Hudson River Park’s annual SUBMERGE Marine Science Festival returned to inspire budding scientists from Tuesday, October 19 to Thursday, October 21, with a three-day celebration and exploration of our local waterways. Our River Project team was thrilled to partner with 20 environmental and community organizations to share the importance of these vital waterways, including the Park’s 400-acre Estuarine Sanctuary and the entire Hudson River, with the local community.
For the first time, science lovers joined us both virtually and in the Park to discover Hudson River wildlife and their habitats and learn about the health of the waters that support these local ecosystems.
Each day of this festival focused on a different main topic related to the River and all its life forms, starting with Local Wildlife on Tuesday, October 19, followed by Harbor Habitat on Wednesday, October 20, and wrapping up with River Health on Thursday, October 21. Every day of the festival kicked off at 10:00 AM virtually on Facebook Live, with captivating presentations, panel discussions and science experiments to follow along with live on Facebook. Then, attendees joined us in the Park to meet local wildlife and support Park research.
The first day of SUBMERGE highlighted the diversity and abundance of life in the Estuary. Participants enjoyed a close-up look at local fish populations and saw turtle hatchlings. In-Park visitors took a tour of the Pier 40 Wetlab, which is a flow-through local aquarium providing information about, and an immersive look at, species from the Hudson River including seahorses, crabs, sea bass, eels, terrapins and more.
Day two will concentrated on the local harbor habitat and the risks it faces. Engaged learners explored local wetlands and learned about the risks stormwater poses to our city and its waterways. Experts from New Jersey City University, New York University and Hudson River Park’s River Project shared information about ongoing Hudson River Estuary research during a live panel. In-Park guests experienced the Pier 26 Tide Deck. First opened in the fall of 2020, Pier 26 and its Tide Deck serve as a representation of native ecology and New York City’s natural coastline prior to European development of the city. The Tide Deck itself is an engineered rocky intertidal zone marsh that supports wildlife and helps to educate the public.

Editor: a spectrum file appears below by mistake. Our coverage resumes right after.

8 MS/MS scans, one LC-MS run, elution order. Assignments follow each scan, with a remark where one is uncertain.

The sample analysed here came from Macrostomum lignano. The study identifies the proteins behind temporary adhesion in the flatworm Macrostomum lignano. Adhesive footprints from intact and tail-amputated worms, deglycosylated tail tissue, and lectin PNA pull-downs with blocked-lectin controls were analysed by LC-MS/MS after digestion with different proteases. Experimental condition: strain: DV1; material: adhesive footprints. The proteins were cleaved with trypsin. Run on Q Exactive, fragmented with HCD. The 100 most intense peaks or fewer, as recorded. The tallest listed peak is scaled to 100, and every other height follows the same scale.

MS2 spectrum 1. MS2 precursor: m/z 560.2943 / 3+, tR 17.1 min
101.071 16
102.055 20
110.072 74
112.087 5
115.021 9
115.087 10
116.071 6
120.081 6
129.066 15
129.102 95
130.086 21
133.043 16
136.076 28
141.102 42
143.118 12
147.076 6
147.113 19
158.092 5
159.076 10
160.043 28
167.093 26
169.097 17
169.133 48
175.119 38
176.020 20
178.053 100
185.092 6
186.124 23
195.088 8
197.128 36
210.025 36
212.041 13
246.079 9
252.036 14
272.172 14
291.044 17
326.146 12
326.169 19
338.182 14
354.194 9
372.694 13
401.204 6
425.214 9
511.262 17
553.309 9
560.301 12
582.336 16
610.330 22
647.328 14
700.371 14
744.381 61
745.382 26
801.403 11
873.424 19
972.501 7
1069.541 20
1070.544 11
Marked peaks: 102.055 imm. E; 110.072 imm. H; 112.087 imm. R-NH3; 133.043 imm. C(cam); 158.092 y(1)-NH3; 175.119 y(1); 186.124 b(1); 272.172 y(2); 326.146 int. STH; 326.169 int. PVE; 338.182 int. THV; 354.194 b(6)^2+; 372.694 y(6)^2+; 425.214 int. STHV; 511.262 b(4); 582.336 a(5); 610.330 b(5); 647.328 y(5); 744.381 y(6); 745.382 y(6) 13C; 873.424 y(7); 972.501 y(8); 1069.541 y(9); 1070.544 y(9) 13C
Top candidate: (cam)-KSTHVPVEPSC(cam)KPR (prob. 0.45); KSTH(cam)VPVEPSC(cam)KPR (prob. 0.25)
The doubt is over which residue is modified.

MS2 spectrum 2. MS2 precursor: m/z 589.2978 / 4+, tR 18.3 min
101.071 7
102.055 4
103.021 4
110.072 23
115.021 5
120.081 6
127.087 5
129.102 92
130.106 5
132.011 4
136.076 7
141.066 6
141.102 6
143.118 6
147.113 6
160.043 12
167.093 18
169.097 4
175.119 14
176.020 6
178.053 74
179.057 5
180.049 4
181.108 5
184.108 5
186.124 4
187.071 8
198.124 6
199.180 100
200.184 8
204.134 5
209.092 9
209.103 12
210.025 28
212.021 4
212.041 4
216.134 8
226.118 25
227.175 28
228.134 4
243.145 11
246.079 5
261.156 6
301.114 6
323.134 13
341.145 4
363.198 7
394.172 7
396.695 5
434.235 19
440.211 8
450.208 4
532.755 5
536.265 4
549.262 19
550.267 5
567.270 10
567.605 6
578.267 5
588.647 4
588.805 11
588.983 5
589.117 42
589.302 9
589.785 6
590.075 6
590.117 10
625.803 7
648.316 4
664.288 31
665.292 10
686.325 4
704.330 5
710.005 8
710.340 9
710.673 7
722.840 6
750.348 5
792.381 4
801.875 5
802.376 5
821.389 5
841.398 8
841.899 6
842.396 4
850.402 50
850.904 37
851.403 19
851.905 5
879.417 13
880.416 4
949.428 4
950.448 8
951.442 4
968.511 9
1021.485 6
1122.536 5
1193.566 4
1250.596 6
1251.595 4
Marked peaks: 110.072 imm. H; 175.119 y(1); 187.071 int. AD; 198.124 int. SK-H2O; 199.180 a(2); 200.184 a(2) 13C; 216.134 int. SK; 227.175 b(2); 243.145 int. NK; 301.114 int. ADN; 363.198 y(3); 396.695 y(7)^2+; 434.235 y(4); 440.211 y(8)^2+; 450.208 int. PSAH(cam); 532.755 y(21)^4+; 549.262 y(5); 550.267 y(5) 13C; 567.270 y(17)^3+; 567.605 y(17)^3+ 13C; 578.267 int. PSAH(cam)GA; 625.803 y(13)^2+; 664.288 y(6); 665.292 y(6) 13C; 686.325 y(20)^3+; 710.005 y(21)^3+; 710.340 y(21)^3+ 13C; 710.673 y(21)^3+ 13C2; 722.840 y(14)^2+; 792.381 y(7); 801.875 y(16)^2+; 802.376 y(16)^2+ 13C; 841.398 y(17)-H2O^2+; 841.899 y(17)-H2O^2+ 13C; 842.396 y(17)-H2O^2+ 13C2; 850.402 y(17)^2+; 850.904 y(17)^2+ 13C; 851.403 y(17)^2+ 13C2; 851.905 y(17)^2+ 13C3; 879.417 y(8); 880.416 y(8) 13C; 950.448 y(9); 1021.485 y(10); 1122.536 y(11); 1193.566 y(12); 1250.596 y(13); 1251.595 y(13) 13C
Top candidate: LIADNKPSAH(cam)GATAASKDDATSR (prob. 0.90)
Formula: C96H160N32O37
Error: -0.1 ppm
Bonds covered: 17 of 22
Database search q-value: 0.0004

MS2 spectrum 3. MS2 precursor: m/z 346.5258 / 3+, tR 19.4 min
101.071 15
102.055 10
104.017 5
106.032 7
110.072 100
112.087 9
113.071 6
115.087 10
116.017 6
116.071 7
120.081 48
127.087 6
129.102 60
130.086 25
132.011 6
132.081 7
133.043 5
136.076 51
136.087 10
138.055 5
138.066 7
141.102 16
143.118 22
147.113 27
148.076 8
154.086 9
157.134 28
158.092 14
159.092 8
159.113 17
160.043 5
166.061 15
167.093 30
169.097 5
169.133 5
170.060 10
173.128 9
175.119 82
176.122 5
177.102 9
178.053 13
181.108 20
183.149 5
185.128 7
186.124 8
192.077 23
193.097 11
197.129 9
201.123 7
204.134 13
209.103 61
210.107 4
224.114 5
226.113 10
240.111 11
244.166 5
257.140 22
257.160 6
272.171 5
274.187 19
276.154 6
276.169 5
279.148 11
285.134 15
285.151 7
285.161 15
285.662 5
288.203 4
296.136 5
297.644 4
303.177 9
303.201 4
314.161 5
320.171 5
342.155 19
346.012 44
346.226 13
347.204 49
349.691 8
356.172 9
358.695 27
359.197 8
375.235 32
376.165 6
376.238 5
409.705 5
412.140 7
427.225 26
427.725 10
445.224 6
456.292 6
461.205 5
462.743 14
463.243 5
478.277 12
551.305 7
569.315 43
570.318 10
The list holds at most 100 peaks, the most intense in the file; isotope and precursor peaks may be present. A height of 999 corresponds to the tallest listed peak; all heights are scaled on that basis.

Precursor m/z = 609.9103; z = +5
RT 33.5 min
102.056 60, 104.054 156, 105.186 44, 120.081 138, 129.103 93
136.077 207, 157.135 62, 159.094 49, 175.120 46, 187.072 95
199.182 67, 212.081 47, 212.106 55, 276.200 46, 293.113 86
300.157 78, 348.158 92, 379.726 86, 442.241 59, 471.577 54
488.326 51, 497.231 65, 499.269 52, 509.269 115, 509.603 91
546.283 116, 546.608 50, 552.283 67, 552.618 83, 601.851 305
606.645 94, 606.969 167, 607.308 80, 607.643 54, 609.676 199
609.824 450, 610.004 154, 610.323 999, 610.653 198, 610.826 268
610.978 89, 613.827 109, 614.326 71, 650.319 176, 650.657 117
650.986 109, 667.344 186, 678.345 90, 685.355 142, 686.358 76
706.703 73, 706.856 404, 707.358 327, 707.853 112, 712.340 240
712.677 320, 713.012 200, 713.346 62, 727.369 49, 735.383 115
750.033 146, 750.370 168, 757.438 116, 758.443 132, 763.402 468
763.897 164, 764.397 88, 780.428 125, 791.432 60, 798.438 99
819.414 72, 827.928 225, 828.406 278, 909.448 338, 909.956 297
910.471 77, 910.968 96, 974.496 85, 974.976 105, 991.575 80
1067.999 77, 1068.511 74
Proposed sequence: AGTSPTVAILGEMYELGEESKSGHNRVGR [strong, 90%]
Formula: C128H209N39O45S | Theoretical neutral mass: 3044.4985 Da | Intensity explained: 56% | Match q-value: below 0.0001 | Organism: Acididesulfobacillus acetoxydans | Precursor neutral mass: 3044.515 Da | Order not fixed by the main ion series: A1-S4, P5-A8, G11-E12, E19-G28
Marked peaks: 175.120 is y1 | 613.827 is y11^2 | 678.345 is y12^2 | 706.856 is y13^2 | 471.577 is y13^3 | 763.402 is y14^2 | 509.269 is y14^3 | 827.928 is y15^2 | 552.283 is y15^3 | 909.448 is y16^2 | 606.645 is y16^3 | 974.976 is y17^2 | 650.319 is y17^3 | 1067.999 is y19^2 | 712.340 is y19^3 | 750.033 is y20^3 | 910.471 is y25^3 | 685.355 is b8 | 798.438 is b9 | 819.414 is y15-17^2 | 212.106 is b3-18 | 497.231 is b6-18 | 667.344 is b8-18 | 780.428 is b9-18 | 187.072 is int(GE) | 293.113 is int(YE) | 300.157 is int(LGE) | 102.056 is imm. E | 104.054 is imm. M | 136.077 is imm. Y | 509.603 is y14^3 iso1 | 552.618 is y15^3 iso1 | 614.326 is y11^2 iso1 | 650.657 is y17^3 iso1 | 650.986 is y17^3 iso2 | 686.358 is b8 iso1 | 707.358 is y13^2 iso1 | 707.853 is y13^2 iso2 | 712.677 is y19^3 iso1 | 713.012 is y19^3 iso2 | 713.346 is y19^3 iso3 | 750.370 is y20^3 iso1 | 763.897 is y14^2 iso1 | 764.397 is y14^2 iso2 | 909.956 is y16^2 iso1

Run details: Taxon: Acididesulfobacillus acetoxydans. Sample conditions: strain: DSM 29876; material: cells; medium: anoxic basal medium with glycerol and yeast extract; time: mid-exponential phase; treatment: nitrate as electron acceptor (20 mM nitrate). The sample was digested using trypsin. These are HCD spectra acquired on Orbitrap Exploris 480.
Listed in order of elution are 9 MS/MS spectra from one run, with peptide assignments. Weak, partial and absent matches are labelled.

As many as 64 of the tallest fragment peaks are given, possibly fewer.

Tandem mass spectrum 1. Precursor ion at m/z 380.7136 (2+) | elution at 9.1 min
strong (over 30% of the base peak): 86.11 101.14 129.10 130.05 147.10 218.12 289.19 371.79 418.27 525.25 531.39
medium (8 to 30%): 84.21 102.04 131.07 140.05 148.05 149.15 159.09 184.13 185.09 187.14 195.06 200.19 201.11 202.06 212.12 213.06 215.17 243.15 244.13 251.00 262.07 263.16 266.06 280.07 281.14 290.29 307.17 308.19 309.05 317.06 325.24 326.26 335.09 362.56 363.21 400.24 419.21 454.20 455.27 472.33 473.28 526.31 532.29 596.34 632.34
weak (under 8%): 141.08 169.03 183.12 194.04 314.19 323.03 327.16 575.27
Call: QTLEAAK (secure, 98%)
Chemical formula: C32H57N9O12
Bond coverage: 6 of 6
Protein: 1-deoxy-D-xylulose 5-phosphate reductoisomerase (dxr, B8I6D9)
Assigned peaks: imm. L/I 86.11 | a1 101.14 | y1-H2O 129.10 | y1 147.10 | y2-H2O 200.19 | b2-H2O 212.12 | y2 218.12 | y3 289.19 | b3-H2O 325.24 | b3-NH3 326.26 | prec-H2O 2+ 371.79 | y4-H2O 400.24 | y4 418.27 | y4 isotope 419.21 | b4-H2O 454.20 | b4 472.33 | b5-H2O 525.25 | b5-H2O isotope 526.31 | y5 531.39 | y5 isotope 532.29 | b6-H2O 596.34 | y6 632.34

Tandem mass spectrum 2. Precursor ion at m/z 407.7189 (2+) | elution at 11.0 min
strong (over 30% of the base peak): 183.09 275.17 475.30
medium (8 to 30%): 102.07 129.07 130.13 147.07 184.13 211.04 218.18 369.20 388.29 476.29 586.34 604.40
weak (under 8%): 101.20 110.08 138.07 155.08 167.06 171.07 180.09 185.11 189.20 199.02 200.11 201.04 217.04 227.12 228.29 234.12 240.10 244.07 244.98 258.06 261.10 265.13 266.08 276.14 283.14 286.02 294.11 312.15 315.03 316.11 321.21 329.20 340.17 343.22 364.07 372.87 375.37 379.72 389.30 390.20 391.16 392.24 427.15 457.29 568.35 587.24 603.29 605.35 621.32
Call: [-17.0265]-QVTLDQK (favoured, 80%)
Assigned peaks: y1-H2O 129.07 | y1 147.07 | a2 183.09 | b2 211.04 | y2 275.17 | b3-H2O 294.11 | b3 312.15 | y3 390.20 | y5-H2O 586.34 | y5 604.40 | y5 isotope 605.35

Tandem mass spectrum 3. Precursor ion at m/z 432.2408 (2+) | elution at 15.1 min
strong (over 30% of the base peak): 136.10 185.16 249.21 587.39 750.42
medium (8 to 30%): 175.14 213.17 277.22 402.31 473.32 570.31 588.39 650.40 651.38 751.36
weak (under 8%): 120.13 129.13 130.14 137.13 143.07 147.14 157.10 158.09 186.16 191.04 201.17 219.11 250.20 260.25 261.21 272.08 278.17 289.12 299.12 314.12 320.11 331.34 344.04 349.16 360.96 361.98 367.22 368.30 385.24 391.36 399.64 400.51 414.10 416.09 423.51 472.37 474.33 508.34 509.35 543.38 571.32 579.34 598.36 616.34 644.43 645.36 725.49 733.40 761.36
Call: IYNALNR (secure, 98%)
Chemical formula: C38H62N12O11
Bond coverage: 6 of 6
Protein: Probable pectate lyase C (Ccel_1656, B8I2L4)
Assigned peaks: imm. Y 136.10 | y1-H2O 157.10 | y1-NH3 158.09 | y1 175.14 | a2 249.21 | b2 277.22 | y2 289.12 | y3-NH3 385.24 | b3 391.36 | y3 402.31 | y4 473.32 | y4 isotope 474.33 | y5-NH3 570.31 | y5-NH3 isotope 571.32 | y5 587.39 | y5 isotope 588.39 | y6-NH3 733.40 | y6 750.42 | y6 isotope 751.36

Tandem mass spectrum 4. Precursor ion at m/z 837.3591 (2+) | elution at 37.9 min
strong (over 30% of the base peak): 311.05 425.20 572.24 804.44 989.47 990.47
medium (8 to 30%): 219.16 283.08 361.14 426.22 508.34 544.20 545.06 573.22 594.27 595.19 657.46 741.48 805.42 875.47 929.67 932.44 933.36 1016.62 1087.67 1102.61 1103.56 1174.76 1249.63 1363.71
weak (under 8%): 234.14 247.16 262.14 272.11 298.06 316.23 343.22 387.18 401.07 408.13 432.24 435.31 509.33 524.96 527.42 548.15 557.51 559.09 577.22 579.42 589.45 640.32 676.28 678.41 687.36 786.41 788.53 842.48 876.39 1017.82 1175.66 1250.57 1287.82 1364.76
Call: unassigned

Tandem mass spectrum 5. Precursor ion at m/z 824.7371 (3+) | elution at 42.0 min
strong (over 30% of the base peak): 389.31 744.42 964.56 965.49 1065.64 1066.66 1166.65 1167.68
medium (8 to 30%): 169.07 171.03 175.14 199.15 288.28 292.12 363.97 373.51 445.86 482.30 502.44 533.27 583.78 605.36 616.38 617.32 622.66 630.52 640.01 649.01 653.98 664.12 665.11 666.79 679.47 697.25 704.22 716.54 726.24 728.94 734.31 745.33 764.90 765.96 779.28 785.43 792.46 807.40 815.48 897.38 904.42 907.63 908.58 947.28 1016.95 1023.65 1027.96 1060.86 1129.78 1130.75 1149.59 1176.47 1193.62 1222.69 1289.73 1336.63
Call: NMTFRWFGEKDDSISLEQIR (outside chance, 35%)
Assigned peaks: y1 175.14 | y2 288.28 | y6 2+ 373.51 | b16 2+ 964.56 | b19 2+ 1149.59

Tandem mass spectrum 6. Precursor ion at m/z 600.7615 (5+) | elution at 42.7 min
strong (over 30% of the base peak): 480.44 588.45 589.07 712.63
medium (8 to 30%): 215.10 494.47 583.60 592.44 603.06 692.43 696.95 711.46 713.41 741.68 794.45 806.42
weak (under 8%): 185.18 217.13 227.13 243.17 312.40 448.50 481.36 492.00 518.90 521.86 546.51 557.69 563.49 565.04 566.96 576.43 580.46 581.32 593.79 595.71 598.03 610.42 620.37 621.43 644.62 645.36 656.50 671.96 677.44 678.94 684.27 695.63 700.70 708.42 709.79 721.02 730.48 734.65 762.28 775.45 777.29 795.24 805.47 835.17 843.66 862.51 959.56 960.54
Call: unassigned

Day three offered participants the opportunity to investigate the impacts of climate change with the Lamont-Doherty Earth Observatory, learn how to sample water quality with the Bronx River Alliance, and explore different water quality tools with the Intrepid Sea, Air, and Space Museum. Hudson River Park’s River Project conducted microscope observations of water quality indicators and interpreted them for visitors. There was also a panel about sharing water quality information through data visualization. Shell-ebrate Oysters was the final in-Park festivity allowing participants to see first-hand how oysters served the River ecosystem in a major way!
Thank you for taking part in SUBMERGE this year, whether you joined us online, in person or both. From all of us here at Hudson River Park and our partners, we always look forward to sharing the incredible Hudson River and our local waterways with you.